• • It must be stressed that the election of a president is the least important aspect of the process;

  • • A new, positive vision for Libya must be presented;

  • • The possibility of a new principal deal-broker must be explored.


To all international decision-makers involved in the Libyan political process:


- Present one, unified approach to Libya showing solidarity and shared political will, including:


  • • A fair, effective engagement with all actors across the Libyan political spectrum, by inclusively integrating representatives from all sides at every stage of the political process, including conferences and high-level meetings, and other informal ways of engagement;

  • • A clearly defined framework for the process, including, but not limited to the framework of the 2015 Libyan Political Agreement as seen below;

  • • A tandem development of effective transitional justice mechanisms that move beyond the punishment of ‘losing’ parties, and instead constructively address grievances;

- Explore potential, alternative paths for political dialogue beyond the framework of the 2015 Libyan Political Agreement including:


  • • A clear space for all domestic political actors in Libya to participate across all levels of the process, including constitutional reform and electoral law, to better integrate differing positions on political reform and counter-act claims of bias;

  • • A clearly defined status of existing security apparatus across all parts of Libya, with an eye towards building a singular unified national apparatus. This status would be one that delineates roles, responsibilities and competencies of existing security forces in the prospective national security force, incentivizing paths of cooperation;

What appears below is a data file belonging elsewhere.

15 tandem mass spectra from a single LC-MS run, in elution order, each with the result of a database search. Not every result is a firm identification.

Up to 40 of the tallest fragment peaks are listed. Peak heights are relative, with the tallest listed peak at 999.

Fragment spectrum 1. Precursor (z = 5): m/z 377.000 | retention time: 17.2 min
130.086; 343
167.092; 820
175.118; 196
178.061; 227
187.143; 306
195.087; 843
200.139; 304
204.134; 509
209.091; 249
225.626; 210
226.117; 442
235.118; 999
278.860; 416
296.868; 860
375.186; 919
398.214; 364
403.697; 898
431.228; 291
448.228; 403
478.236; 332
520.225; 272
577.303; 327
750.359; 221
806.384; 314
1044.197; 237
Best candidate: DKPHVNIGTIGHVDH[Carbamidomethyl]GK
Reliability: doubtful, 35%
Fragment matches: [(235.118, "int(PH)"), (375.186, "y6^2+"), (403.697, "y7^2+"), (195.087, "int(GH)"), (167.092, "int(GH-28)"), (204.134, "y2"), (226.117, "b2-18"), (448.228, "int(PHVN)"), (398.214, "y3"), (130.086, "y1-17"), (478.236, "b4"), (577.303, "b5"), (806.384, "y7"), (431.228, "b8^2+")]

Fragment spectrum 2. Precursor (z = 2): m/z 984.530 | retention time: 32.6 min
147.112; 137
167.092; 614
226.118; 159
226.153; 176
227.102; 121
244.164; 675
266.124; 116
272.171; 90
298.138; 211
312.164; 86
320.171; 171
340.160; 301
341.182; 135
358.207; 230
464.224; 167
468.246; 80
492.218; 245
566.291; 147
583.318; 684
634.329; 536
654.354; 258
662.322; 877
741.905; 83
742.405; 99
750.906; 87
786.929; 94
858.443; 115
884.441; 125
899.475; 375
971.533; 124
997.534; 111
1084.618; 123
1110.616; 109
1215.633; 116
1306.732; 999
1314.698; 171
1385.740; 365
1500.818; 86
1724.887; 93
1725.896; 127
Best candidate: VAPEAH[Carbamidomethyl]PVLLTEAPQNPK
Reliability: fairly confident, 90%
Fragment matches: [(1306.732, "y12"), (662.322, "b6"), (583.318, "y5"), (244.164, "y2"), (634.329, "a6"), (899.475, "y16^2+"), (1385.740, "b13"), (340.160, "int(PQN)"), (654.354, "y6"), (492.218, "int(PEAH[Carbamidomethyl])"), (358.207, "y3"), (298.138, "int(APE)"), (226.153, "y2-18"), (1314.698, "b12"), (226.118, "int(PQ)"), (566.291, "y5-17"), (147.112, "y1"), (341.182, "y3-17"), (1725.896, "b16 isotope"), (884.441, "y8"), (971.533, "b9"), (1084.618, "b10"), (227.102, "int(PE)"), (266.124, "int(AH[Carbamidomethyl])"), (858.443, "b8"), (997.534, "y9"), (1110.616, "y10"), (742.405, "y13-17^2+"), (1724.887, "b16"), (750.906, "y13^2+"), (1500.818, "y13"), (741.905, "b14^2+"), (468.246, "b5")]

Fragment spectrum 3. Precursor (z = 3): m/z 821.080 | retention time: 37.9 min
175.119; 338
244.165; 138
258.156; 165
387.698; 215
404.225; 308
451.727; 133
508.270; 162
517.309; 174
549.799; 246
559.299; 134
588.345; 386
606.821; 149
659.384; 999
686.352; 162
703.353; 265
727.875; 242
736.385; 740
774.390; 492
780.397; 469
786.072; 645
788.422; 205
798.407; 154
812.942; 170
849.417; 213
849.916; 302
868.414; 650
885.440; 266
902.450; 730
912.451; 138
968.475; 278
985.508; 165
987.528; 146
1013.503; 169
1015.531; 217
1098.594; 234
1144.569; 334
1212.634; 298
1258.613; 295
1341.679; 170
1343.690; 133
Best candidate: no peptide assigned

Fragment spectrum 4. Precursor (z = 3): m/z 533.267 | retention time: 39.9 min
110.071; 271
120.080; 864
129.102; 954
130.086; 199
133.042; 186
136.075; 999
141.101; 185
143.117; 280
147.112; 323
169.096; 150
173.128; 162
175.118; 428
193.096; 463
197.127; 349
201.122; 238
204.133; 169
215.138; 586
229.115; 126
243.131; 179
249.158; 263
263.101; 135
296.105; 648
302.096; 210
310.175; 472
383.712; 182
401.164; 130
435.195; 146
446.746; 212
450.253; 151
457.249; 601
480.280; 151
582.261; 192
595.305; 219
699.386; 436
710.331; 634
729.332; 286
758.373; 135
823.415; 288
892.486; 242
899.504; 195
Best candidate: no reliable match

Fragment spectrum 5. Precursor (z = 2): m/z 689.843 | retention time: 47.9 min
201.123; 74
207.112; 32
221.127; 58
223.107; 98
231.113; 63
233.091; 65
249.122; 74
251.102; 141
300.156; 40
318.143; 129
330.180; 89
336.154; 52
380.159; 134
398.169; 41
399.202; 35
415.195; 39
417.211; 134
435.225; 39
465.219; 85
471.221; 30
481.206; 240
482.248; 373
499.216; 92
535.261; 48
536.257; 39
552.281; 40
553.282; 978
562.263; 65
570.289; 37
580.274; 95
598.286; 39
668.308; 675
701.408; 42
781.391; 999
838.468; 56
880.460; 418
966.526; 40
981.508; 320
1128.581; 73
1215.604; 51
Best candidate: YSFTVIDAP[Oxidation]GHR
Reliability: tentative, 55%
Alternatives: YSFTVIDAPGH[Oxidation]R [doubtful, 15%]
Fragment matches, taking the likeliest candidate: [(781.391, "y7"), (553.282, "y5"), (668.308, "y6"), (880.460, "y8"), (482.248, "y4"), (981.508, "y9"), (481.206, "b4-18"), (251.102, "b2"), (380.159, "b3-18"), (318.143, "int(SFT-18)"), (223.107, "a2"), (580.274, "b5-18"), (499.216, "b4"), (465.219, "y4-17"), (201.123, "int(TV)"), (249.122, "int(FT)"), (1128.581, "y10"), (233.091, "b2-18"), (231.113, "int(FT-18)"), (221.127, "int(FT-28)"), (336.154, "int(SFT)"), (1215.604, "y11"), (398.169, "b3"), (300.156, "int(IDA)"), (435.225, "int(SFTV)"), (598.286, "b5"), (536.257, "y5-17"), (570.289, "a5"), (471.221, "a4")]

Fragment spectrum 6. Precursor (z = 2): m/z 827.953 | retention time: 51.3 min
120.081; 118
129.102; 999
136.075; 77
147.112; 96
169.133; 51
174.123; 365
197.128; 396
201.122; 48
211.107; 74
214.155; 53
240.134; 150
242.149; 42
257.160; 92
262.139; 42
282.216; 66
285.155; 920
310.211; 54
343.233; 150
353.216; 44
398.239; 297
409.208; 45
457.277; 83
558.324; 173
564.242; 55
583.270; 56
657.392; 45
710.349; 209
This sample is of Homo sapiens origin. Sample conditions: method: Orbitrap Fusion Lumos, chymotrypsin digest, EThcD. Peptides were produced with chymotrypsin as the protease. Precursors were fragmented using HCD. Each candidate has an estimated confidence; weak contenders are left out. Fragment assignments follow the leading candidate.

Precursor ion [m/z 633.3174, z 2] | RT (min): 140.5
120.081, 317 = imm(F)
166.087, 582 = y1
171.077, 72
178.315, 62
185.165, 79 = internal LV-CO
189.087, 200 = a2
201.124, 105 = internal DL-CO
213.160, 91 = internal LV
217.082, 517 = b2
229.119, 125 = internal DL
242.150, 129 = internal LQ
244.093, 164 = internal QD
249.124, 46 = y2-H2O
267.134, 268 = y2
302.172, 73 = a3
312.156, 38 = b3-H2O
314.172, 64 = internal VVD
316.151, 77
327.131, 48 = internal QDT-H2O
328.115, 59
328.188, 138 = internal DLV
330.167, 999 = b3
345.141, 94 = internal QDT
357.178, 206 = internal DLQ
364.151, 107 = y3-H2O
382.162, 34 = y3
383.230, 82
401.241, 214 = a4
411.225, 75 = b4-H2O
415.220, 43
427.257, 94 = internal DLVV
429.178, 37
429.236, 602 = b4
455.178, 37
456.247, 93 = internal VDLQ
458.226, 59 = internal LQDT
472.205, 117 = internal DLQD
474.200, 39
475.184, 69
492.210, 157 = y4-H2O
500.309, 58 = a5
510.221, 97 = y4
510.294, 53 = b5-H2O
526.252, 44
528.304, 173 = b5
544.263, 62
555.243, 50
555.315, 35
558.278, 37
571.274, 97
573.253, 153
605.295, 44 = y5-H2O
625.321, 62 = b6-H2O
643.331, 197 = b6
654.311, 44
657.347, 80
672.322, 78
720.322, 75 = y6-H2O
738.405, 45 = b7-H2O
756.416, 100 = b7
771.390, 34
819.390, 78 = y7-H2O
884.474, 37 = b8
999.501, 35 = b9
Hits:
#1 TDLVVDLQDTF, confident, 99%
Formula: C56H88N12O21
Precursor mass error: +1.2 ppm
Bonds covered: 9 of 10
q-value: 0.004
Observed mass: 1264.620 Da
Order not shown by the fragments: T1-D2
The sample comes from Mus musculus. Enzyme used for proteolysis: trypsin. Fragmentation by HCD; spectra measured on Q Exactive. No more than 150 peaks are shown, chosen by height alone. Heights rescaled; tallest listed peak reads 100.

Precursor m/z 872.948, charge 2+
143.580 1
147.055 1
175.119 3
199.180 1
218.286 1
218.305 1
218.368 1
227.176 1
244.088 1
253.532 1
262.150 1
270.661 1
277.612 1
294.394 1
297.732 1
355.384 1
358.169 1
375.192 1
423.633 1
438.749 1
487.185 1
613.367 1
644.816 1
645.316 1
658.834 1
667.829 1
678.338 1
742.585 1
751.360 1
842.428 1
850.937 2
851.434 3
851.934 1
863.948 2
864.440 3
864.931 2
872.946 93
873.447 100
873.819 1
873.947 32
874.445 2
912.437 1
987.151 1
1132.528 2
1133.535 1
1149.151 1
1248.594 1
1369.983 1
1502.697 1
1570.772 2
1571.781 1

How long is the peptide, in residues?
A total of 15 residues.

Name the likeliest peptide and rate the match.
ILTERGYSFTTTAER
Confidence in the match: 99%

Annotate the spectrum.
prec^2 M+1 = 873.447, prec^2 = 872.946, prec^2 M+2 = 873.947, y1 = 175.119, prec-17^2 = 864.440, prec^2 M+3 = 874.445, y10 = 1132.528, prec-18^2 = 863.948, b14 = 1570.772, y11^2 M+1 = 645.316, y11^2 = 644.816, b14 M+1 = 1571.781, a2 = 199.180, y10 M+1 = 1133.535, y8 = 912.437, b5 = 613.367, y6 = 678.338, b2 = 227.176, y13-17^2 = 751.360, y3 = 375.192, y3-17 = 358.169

- Avoid over-hasty timeframes regarding political steps taken in the process, and move towards more flexible monitoring mechanisms instead;


- Clearly articulate that the election of a President is the least important aspect of the political transition, which should instead be a ceremonial goal to show some resolution of the political process;


- Build a new, unified, positive vision for Libya that can seek to begin addressing fractured grievances across the political spectrum including through a comprehensive, public plan for the development of Libya as a state that looks beyond current polarization to collective social and cultural goals for the future, such as plans for a museum of remembrance, and investment into the national university sector.


To the United Nations Support Mission in Libya:


- Clearly determine its role in the Libyan political process and resolve itself from the conflicting responsibilities of mediator between political actors, and Human Rights monitor of said-actors;


- Consider involving the competencies and expertise of the European Union at the level of

  • direct mediation and negotiation.


To the European Union:


- Definitively and publicly adopt a position on the Libyan political process, in line with the overall international position;


​​​​​​​- Engage more directly with Libyan actors at the negotiation level, utilising the support of the United Nations Support Mission in Libya.